By Lindsay Toler
By Chad Garrison
By Allison Babka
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By Jake Rossen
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By Kelsey McClure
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Phillips moved into his house, located two blocks from the Clark refinery, five years ago. He grew up in the area, and he'd heard about the gasoline underground. But, like the IEPA, he assumed that the problem was solved, despite the occasional odd odor in his basement. That changed on Mother's Day weekend last year, when the smell wouldn't go away.
"It kept building and building and building," he recalls. "Monday, I took the day off -- we can't ventilate the house without the doors' being open. When you opened the basement door, it was the kind of smell that would knock you over." Finally he called the fire department. "When the fireman came in and opened the basement door, he stuck his head in, shut the door and asked me to follow him out of the house," he says. "We were at an explosive level."
Phillips and at least three of his neighbors were evacuated. Some accepted Premcor's offer to put them up in a hotel for several weeks while their basements were ventilated. Phillips did not. His basement windows don't open, and he didn't want to leave his house unattended with the windows and doors wide open.
Premcor's vapor-recovery system does not extend to Phillips' street, even though Hartford city records show that problems with gasoline fumes on the street date back to the 1970s. All told, fumes invaded at least six homes last spring. Phillips has spent months calling elected officials, the IEPA and the state health department, with no solutions in sight. In July, he got a letter from IEPA director Renee Cipriano, who explained that the state doesn't have any money to clean up the mess and that petroleum products aren't considered hazardous wastes under the federal Superfund program.
"It's the state's fault, as far as I'm concerned," Phillips says. "They're not the ones who dumped however many millions of gallons of gas. They're the ones who let it happen. I asked the attorney general's office: 'What demand did you make upon any refinery to instigate this vapor-recovery system?' They said, 'The proposal was submitted to us, it looks good, go ahead and do it.' It seems like no one ever checked with residents to see if it was working or not. No one complained, but they never asked anyone."
Phillips also has harsh words for refineries.
"The refineries don't feel the need to do anything, or they don't feel the responsibility to do anything," he says. "My reaction to that -- among other things -- is, I can't begin to put a number on the billions and billions and billions of dollars these refineries have made running gas underneath our house and underneath other people's houses and streets, and to turn around and not take responsibility for what happened is borderline criminal."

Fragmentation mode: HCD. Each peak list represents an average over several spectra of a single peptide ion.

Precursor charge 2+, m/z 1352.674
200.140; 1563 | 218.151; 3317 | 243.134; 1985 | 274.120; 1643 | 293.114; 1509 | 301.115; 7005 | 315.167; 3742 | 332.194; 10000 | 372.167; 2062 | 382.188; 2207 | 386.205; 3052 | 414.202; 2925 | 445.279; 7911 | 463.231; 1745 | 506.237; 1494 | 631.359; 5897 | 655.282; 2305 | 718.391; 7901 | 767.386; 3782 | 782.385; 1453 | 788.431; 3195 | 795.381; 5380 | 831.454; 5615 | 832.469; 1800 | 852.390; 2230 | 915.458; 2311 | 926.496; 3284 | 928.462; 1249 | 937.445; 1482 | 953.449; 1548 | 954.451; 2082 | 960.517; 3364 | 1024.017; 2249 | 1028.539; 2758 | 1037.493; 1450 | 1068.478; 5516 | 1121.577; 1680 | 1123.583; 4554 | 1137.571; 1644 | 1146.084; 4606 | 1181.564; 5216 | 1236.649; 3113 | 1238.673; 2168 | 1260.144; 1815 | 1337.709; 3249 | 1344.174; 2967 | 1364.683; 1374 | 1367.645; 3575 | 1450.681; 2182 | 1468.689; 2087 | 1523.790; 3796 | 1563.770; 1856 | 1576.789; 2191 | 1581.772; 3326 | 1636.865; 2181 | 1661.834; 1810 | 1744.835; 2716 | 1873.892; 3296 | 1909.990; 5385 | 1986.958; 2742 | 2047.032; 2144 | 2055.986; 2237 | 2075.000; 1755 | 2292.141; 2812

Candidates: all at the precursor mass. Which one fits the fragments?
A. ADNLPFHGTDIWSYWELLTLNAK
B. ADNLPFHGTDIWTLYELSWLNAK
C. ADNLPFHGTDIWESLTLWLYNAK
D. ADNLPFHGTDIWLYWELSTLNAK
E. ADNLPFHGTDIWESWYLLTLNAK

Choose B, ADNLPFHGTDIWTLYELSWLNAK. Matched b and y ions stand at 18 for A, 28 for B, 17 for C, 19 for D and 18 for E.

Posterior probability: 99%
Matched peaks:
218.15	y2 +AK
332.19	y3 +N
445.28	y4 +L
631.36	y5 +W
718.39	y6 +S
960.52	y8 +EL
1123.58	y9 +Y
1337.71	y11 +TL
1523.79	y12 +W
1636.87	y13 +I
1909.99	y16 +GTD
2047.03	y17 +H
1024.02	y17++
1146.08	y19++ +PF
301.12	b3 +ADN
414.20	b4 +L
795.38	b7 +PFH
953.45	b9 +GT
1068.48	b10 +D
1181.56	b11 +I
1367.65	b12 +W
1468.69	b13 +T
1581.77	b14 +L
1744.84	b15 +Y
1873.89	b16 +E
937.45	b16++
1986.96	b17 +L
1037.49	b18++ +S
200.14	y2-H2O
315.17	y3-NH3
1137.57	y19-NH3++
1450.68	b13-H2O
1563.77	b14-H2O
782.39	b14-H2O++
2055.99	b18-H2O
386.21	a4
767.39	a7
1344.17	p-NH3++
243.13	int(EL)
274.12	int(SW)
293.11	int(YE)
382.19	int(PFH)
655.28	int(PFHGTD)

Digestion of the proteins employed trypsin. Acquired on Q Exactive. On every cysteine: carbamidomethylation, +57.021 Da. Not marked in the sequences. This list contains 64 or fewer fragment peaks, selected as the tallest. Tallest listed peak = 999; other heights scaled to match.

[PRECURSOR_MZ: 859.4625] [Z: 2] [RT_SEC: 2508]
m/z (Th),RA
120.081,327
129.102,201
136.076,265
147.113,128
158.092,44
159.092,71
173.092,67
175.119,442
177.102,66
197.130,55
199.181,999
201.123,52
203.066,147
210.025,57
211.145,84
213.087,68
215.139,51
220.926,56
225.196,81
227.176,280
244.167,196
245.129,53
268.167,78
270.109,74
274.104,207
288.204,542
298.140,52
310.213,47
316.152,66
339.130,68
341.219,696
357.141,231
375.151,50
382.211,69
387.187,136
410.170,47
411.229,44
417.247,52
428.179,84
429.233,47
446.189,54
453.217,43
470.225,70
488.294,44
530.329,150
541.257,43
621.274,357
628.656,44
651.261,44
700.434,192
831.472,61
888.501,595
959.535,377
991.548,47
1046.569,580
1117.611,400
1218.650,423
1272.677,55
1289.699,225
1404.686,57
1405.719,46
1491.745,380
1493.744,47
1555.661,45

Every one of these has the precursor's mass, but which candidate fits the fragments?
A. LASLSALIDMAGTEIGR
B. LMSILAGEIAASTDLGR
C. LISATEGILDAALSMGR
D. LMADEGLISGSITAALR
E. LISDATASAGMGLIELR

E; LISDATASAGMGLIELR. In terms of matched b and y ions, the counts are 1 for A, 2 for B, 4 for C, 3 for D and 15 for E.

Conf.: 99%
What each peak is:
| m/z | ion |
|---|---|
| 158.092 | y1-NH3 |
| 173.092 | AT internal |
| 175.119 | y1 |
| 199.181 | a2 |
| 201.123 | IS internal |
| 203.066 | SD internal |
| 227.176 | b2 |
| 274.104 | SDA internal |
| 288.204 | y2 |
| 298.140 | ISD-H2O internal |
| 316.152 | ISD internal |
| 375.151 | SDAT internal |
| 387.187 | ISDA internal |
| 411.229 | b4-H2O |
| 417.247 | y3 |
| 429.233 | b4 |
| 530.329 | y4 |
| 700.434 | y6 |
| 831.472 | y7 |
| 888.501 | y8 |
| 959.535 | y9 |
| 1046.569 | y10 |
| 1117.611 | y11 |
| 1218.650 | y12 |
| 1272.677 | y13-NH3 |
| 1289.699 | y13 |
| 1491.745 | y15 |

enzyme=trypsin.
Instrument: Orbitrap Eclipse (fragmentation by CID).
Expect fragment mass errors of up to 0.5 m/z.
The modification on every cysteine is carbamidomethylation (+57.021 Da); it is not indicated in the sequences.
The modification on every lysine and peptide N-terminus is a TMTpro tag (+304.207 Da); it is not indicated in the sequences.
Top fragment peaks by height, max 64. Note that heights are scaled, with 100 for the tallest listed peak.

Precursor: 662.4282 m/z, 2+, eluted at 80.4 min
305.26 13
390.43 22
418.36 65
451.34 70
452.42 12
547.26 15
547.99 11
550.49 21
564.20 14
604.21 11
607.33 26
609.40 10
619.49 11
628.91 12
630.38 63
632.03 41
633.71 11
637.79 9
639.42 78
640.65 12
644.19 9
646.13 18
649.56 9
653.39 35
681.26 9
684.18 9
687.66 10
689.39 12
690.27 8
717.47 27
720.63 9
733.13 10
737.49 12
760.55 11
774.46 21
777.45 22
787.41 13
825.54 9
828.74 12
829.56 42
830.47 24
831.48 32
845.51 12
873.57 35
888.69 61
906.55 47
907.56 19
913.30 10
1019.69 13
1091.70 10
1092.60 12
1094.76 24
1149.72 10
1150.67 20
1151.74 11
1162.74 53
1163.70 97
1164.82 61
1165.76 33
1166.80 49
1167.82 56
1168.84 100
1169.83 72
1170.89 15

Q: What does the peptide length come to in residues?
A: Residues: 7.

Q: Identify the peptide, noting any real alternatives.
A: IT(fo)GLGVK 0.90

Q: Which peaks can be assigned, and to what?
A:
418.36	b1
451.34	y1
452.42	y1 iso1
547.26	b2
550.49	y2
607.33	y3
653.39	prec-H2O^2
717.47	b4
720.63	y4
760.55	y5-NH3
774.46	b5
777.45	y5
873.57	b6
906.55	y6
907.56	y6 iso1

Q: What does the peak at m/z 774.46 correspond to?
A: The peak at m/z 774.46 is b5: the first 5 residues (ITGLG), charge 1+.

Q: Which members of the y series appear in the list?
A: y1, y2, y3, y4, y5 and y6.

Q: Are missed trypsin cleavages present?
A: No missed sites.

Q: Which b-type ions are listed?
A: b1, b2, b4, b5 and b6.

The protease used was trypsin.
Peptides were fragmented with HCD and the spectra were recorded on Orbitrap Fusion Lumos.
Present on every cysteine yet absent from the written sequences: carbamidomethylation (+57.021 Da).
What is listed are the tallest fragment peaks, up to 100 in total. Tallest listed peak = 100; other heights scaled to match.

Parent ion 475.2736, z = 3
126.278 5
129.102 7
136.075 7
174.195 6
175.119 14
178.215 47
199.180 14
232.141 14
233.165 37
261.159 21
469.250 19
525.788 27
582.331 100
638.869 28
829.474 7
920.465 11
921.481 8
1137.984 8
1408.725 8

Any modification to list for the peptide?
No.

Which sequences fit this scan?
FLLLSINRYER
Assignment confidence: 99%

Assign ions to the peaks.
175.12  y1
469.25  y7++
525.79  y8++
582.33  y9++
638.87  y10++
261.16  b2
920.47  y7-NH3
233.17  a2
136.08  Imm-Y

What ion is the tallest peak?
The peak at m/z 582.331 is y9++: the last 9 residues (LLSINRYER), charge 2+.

Eric Schaefer, former chief of enforcement for the U.S. Environmental Protection Agency, says Hartford isn't alone.
"The pattern of having contamination below refineries is nothing new, in part because refineries are old," says Schaefer, who resigned a year ago to take a job as an environmental advocate with the Rockefeller Family Fund in Washington, D.C. "The community gets taken for granted, and people end up getting stuck with it. I keep reminding industry audiences: 'What would you do if this happened in your neighborhood? You wouldn't put up with it for a minute.'"
Owners of the Hartford refinery now under Premcor's control have had more pressing problems than pollution.
Clark Oil and Refining changed hands in 1981, when it was purchased by Clayton-based Apex Oil. Plummeting oil and gasoline prices forced Apex into bankruptcy in 1987, but Apex owner Paul Anthony Novelly, one of the wealthiest men in St. Louis, forged a deal with the Horsham Corporation, a Canadian holding company, that allowed him to keep his hands on Clark while ensuring the survival of Apex.
Novelly and his partner Samuel Goldstein, both board members of Horsham, formed a partnership with Horsham, which purchased Clark, Apex's biggest asset. Novelly and Goldstein retained a 40 percent share of Clark. In 1992, Novelly sold his share to the Canadian company (which by then had changed its name to TrizecHahn) for $100 million and a ski resort in Colorado that he later sold for $77.6 million. He remains CEO of Apex, a now-solvent oil-trading firm with annual revenues in excess of $1 billion.
The bankruptcy was controversial, but many saw the Horsham deal as a brilliant business move. "Novelly took the company, ran up a huge amount of bank debt, bankrupted the thing and, basically, he bought the asset [Clark] out of bankruptcy himself with Horsham," says Mark Erzen, a Chicago environmental attorney who's sued Apex to force the company to pay cleanup costs at an Indiana dump site. "He was on the board of Horsham, so it was a lot of the same players. It was a real big stink as to whether you can basically work both sides of the fence, and he did it."
In 1995, Occidental Petroleum bought a 19 percent stake in Clark, and the Blackstone Group, a New York investment bank, became the majority owner when it bought out TrizecHahn in 1997. Although Blackstone's and Occidental's control of Premcor was diluted when the company went public last year, they remain the largest stockholders, with Blackstone owning slightly less than 40 percent and Occidental slightly more than 10 percent.